Clinical & Experimental Allergy

Correlation between IgA antibody and eosinophil cationic protein levels in induced sputum from asthmatic patients

Authors

  • D.-H. NAHM,

    1. Department of Allergy and Clinical Immunology, Ajou University School of Medicine, Suwon, Korea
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  • H.-S. PARK

    Corresponding author
    1. Department of Allergy and Clinical Immunology, Ajou University School of Medicine, Suwon, Korea
      Dr H.-S. Park, Department of Allergy and Clinical Immunology, Ajou University Hospital, San 5, Wonchon-dong, Paldal-gu, Suwon, 442-749, Korea.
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Dr H.-S. Park, Department of Allergy and Clinical Immunology, Ajou University Hospital, San 5, Wonchon-dong, Paldal-gu, Suwon, 442-749, Korea.

Summary

Background Eosinophils are known to be main effector cells in allergic inflammation and IgA antibody has been shown to be a potent stimulus for eosinophil degranulation in in vitro conditions.

Objective To evaluate the possible role of IgA antibodies on eosinophil degranulation in lower respiratory mucosa of asthmatics, we tried to find a correlation between total IgA and eosinophil cationic protein (ECP) levels in induced sputum from asthmatics.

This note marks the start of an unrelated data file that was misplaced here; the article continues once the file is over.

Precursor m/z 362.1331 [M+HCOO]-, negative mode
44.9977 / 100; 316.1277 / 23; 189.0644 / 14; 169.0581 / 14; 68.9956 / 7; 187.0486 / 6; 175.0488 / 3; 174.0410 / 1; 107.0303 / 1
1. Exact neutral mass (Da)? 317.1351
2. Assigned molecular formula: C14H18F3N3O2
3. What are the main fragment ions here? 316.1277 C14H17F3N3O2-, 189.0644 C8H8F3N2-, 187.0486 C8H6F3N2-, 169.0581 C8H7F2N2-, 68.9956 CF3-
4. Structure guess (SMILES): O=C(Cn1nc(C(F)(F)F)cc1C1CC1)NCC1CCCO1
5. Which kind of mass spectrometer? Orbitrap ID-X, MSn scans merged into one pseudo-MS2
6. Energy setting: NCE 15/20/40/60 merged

Methods We measured total IgA and albumin levels by nephelometry, and eosinophil cationic protein levels by Pharmacia CAP system in induced sputum from 23 atopic asthmatics and 12 healthy controls.

Results IgA and albumin levels in induced sputum from asthmatics with sputum eosinophilia (sputum eosinophil count 5% of 200 counted non-squamous cells) were significantly higher (P < 0.05) than those from controls. However, IgA and albumin levels in induced sputum from asthmatics without sputum eosinophilia were not significantly different with those from controls (P > 0.05). In induced sputum from asthmatics, ECP levels were significantly correlated with albumin (r= 0.44, P= 0.04) and IgA levels (r= 0.67, P= 0.002). ECP/albumin ratio was also significantly correlated with IgA/albumin ratio (r= 0.61, P= 0.004).

Conclusion Our results support the hypothesis that IgA antibodies in tracheobronchial secretion may be involved in eosinophil degranulation in asthma, and further study is needed to prove this hypothesis.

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